When RB Jacobs tries to be helpful on Twitter, I never know whether I’m dealing with the same person on email. Clearly from the replies I’ve receive they are not the same person. And since I am social media trainer, I’ve conducted a workshop in 2012 where your bank’s social media manager was among the delegates. So I have inside information.

Suffice it to say the link between social media and customer service is so delicates because of all the variables at play. I implore you to reconsider your strategy and find a way to restore the humanity to customer service and banking. While I felt my request was simple, so many of your staff seemed incapable of treating me with humanity and civility, to the point I broke down and started screaming at a call centre agent who told me to go to into a branch to reset my pin, AFTER I told him very nicely I was in China.

The kicker is this, only after I told RB Jacobs on Twitter, Facebook and email I’m closing my account, for good; did someone miraculously emerge. Even though I told this person, Mandisa Viteka, they saved a long term relationship, I decided to go ahead and close my eyes.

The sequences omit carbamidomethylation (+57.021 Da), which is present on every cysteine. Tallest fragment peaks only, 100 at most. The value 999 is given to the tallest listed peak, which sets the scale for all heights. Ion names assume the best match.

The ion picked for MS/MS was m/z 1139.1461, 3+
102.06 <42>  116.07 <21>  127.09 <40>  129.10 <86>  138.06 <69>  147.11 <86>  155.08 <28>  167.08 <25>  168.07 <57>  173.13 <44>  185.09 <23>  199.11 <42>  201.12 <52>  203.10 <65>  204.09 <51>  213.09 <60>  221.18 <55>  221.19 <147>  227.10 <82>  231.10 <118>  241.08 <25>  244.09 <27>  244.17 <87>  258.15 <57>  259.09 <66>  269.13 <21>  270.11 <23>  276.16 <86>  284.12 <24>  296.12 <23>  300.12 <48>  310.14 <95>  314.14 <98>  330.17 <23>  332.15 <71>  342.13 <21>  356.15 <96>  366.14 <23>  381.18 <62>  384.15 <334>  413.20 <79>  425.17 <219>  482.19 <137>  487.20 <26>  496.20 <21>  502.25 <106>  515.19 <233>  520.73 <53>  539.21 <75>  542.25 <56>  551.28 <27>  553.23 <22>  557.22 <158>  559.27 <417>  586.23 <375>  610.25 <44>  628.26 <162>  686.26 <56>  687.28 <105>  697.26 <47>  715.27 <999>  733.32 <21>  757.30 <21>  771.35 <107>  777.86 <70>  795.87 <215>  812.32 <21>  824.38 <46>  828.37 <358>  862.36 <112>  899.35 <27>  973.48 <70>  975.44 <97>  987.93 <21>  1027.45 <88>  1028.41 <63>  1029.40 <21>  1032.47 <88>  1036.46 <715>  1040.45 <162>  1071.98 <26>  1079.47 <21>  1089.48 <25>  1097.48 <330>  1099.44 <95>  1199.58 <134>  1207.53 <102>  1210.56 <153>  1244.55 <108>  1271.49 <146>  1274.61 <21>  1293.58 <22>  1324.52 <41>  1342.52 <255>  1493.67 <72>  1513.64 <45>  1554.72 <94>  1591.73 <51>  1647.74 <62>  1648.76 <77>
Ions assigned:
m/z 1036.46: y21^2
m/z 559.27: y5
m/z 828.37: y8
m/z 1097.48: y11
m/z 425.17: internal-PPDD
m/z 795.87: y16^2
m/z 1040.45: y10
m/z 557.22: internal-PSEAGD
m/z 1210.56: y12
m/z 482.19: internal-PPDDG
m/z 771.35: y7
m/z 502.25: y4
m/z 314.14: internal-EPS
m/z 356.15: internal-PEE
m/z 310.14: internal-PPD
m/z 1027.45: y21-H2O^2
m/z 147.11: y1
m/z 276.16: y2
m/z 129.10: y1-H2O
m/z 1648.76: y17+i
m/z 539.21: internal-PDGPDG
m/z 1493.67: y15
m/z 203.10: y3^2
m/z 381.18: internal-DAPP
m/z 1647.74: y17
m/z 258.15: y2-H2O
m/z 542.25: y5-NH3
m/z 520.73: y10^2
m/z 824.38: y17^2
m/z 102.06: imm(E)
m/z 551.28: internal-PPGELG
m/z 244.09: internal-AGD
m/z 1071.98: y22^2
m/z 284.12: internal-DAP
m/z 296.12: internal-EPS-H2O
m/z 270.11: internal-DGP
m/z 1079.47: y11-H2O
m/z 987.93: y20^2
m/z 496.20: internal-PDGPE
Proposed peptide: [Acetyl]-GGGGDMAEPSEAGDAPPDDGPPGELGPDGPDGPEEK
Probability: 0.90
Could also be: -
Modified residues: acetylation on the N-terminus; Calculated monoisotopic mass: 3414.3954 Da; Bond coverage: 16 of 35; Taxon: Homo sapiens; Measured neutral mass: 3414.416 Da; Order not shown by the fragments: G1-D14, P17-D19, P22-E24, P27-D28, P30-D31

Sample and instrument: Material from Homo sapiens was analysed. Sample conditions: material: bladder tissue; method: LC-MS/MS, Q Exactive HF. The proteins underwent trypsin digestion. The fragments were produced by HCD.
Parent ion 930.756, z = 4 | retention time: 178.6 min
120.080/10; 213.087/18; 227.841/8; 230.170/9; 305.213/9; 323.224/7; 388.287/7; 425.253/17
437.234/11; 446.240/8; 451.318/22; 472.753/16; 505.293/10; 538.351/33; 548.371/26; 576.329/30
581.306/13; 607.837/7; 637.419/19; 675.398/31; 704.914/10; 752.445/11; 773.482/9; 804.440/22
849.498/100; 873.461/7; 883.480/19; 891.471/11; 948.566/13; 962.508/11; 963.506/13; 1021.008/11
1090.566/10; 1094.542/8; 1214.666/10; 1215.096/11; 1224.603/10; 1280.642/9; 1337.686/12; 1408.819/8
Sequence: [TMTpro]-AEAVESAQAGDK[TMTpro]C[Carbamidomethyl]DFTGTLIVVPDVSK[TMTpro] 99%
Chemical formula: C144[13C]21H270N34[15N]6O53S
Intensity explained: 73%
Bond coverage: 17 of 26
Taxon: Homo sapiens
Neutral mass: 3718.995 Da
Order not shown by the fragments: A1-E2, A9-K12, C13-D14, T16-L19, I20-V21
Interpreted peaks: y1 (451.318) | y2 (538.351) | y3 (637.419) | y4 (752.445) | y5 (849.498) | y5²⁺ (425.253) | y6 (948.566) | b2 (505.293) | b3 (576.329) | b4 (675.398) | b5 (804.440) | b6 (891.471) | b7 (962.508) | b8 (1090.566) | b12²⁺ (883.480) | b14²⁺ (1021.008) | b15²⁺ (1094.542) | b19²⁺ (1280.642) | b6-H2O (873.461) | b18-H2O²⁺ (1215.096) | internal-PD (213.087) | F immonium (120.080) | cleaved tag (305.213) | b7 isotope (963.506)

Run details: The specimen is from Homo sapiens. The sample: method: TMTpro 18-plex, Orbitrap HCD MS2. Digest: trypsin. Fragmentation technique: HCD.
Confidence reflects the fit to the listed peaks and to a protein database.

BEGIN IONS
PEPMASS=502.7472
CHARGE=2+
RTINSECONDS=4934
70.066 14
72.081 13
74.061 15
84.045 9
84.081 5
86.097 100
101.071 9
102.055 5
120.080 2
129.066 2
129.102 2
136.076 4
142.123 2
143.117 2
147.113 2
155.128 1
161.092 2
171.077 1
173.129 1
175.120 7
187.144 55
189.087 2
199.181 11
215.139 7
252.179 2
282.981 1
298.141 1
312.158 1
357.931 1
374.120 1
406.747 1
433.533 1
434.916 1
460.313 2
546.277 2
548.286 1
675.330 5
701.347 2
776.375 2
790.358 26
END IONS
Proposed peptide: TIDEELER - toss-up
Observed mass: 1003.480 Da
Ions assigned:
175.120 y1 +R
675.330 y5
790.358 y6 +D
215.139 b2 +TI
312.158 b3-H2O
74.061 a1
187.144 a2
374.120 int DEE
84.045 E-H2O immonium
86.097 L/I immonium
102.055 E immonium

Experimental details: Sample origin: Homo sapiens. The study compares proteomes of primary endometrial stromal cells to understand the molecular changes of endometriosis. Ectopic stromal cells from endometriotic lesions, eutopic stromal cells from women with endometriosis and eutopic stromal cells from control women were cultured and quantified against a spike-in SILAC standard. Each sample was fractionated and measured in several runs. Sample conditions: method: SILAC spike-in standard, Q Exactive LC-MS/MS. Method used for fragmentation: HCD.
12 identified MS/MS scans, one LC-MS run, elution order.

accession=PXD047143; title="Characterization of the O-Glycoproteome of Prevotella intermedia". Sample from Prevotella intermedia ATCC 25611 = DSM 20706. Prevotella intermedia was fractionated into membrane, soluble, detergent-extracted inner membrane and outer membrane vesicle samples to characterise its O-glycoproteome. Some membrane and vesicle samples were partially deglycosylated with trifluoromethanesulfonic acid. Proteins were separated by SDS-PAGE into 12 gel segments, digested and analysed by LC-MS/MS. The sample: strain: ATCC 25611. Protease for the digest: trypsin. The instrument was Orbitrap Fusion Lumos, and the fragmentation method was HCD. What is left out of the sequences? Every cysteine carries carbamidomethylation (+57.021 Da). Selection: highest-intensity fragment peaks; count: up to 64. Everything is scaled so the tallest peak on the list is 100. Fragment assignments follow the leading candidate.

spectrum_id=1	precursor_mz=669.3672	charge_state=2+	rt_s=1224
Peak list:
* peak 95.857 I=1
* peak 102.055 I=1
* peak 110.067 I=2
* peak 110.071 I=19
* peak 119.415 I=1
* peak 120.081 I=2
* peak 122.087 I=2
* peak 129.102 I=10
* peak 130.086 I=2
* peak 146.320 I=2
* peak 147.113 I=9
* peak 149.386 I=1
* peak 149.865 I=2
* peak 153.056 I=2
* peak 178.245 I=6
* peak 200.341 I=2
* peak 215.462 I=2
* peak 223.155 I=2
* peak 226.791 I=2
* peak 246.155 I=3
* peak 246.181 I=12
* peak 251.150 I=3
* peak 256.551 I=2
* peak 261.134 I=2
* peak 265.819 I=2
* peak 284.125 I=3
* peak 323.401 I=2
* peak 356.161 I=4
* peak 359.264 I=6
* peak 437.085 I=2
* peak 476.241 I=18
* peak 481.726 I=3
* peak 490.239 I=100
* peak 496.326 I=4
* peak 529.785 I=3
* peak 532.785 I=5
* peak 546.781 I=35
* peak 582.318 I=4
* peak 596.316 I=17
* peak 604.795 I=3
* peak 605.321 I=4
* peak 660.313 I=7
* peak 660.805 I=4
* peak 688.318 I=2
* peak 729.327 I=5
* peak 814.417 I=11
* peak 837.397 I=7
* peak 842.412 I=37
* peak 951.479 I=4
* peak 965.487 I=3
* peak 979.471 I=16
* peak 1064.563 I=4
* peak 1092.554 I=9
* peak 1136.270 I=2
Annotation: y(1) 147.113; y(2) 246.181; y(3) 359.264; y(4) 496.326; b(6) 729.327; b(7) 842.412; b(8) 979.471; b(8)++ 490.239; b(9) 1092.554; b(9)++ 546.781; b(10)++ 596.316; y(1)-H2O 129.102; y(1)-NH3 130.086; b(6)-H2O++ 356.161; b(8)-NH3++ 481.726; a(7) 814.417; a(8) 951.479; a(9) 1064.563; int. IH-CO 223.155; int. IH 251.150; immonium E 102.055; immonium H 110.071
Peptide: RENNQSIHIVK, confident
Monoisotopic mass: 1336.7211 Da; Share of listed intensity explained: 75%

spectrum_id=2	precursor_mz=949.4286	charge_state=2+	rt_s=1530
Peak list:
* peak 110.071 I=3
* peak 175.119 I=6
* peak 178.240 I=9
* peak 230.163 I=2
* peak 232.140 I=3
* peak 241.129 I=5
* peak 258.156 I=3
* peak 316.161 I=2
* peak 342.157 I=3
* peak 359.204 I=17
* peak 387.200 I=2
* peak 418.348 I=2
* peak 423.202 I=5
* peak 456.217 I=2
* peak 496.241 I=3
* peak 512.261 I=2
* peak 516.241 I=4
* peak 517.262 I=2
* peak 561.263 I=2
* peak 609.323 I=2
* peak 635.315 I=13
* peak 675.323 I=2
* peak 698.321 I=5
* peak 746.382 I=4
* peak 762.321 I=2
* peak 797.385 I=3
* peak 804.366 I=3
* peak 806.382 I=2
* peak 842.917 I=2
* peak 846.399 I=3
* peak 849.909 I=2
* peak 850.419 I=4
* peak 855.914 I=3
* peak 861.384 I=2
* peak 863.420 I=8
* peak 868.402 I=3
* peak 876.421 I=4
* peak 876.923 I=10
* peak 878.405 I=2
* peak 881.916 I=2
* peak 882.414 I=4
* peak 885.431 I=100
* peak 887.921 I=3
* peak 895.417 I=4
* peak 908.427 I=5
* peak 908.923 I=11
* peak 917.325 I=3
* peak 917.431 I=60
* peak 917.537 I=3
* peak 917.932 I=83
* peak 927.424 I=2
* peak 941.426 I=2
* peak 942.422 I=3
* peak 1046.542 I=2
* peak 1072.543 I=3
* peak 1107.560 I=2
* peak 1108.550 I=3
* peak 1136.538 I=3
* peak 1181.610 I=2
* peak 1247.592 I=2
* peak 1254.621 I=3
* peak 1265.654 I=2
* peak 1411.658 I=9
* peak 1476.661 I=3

CAPITEC IS YOUR WORST NIGHTMARE

When I approached them to help me regain access to my online banking account, they didn’t hesitate to respond. A real person, not a social media smartass contacted me via email and set-up a Skype call. They authenticated me and are now dispatching the dongle needed to access Capitec Bank’s online banking securely, at their cost not mine!

The biggest lesson for you from Capitec Bank is: LISTEN TO YOUR CUSTOMERS and STOP BELIEVING YOUR OWN HYPE. When you realise how easily you can address customer service issues, by simply listening, you will be surprised how much easier it is to maintain long term relationships.

Over the years I’ve had several intense arguments with your call centre staff because I’m not the average joe. As you know I’ve a +30 year history with FNB, and also worked for the company. So I dare say, I know the Hogan system and the internal workings. Your company has never appreciated people like me nor my mother, and from this day, I make it my life’s mission to help people move to Capitec Bank.

Why Capitec is better than FNB:

  1. Only one bank account instead of a dozen
  2. Paying interest to me of 4.4% while many of your accounts pay ZERO interest
  3. Mobile baking + Online banking is easy and cheap like yours
  4. Younger employees in the branch, who do not have the attitude of many older FNB branch staff
  5. Simplicity in products you can only dream about

So it’s with no regret I bid you a farewell Mr Jacques Cilliers, new CEO, by writing this open letter to you. You have a hard act to follow in Michael Jordaan. In many ways his personal interactions with me via Twitter and at the FNB App launch, delayed the insatiable.

Incoming search terms:

 

How Edward Snowden Did Not Change Privacy